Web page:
BEIJING – Muslim leaders from the Xinjiang region rejected Western allegations that China is suppressing religious freedom, speaking to foreign diplomats and media at a reception at the end of the holy month of Ramadan.
The event Thursday was the latest in a series of moves by the Chinese government to counter accusations of human rights abuses in Xinjiang. It came a day after human rights groups and Western nations met and demanded unfettered access for U.N. human rights experts to the region and U.S. Secretary of State Antony Blinken condemned China for “crimes against humanity and genocide against Muslim Uyghurs” during the release of an annual report on international religious freedom.
The Uyghurs are a mostly Muslim ethnic group in Xinjiang, a remote northwest region where China has been accused of mass incarcerations, forced labor and forced sterilization in recent years as it imposed a strict security regime after a series of militant attacks.
Echoing the government line, the president of the Xinjiang Islamic Association said China had eradicated the breeding ground for extremism by improving livelihoods, teaching people about the law and setting up vocational training and education centers. Foreign analysts say the centers are part of a detention system that has locked up an estimated 1 million people or more over time.
Abdureqip Tomurniyaz, who heads the association and the school for Islamic studies in Xinjiang, accused anti-China forces in the U.S. and other Western nations of spreading rumors and lies.
“They want to sabotage Xinjiang’s harmony and stability, contain China’s rise and alienate relations between China and Islamic countries,” he said.
He also said the U.S. is turning a blind eye to its own human rights violations, citing the U.S. involvement in conflicts in Iraq, Afghanistan and other Muslim countries and anti-Muslim discrimination at home.
Religious leaders from five mosques spoke at the 90-minute presentation, three in person and two by video. They all described prayers and feasting for Eid al-Fitr and rejected criticism of China's religious policies. Videos showed men praying inside mosques and people dancing in squares outside.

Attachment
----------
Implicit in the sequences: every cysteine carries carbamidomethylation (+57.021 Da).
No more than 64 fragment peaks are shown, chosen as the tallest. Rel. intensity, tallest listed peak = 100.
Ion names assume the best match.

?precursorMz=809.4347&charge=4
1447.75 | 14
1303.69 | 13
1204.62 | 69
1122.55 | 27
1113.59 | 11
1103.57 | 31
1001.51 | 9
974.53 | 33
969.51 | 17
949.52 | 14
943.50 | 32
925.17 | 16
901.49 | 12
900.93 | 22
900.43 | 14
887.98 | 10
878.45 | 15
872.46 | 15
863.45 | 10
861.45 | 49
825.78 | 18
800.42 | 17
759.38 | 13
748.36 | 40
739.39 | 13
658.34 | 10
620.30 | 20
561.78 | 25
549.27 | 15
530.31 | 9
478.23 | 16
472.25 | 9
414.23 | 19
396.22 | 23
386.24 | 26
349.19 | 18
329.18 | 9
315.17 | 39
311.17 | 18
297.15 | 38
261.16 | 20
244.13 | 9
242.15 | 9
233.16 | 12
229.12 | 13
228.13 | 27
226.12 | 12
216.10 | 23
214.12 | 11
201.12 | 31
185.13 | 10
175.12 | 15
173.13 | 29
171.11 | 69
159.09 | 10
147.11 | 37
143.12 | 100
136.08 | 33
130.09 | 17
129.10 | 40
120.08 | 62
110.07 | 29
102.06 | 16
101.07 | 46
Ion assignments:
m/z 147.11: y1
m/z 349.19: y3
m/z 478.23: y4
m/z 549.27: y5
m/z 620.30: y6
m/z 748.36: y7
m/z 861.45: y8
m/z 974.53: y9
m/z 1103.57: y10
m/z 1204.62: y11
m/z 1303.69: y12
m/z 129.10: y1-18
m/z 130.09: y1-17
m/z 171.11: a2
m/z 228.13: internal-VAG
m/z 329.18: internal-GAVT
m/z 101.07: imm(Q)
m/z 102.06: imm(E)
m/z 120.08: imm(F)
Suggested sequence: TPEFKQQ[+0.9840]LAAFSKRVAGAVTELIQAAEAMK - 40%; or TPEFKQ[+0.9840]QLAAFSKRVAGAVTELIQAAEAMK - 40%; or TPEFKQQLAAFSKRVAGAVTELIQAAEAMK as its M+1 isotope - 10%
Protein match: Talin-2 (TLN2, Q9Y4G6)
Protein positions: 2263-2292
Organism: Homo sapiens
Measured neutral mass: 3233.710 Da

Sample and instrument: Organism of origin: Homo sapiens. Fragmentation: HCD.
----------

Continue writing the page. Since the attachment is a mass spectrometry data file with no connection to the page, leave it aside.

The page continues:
However, the Uyghur Human Rights Project, a U.S.-based group, said in a report Thursday that it had documented at least 630 religious figures who have been detained or imprisoned in Xinjiang, most since 2014. The charges included illegal preaching and teaching religion to children, which is outlawed in China.
Mamat Juma, the imam of the historic Id Kah mosque in the city of Kashgar, said all ethnic groups in Xinjiang support the steps taken to combat terrorism. He said people are grateful to the ruling Communist Party for restoring stability and promoting economic growth.
At a daily briefing Thursday, Chinese Foreign Ministry spokesperson Hua Chunying said Wednesday's meeting of human rights groups and Western nations was based on “lies and political bias," and accused participating nations of ignoring their own histories of prejudice and racism.
“The conference was full of monstrous lies and disinformation, and was another clumsy performance and outright political farce by the United States and a few other countries that have no bottom lines," Hua said.
Hua said China was not denying unfettered access to Xinjiang for the U.N. High Commissioner for Human Rights because it had anything to hide, but because of the likelihood that any resulting reports would be distorted.
“I would like to ask that if someone falsely accuses and frames you with lies and then brutally and unreasonably demands you open your door unconditionally and allow them to go to your home and rummage through your closet, will you allow? This is not about facts, but about sovereignty and dignity," Hua said.
“China welcomes all unbiased people from all countries to visit Xinjiang but is firmly opposed to so-called investigations that are based on rumors and lies and presumption of guilt," Hua said.
Ahead of the meeting, China’s U.N. Mission sent notes to many of the U.N.’s 193 member nations urging them not to participate in the “anti-China event.” And China’s U.N. ambassador, Zhang Jun, sent text messages to the 15 Western co-sponsors of the meeting expressing shock at their support and urging them to “think twice” and withdraw it.
Zhang warned that if they didn't, it would be “harmful to our relationship and cooperation.”
At the meeting, British U.N. Ambassador Barbara Woodward called the situation in Xinjiang “one of the worst human rights crises of our time.”
“The evidence, from a growing number of credible sources — including satellite imagery, survivor testimony and publicly available Chinese government documents — is of grave concern,” said Woodward, who previously was the U.K. ambassador in China. “The evidence points to a program of repression of specific ethnic groups. Expressions of religion have been criminalized and Uyghur language and culture are discriminated against systematically and at scale.”